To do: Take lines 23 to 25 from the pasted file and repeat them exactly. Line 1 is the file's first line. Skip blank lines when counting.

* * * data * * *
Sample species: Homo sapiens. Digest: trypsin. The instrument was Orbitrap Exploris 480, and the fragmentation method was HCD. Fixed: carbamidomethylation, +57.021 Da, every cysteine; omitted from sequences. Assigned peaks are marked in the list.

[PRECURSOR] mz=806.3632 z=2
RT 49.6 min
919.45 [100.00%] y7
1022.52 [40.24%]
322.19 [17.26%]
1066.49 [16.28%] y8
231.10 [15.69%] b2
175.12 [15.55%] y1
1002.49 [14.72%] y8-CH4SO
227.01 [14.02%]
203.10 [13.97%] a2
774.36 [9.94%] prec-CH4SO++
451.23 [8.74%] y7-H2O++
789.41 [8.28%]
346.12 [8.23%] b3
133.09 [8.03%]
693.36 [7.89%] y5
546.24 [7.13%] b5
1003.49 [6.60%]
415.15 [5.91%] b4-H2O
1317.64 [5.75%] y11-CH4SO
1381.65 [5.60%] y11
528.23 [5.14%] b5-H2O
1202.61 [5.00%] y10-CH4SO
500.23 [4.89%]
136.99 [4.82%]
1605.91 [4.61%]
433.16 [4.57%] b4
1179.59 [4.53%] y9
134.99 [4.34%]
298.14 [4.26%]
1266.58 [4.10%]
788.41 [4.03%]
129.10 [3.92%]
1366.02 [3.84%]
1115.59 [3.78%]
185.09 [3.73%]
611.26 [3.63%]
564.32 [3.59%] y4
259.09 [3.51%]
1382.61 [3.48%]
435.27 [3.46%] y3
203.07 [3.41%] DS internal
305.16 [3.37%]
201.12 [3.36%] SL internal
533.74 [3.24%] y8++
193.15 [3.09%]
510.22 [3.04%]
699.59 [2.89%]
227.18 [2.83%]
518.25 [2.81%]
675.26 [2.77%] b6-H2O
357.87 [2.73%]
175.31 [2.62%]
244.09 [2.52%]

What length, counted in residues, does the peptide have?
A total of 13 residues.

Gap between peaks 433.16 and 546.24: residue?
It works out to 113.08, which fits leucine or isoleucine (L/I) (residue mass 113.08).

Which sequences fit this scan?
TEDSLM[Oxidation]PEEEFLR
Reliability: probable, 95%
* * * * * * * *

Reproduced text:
1381.65 [5.60%] y11
528.23 [5.14%] b5-H2O
1202.61 [5.00%] y10-CH4SO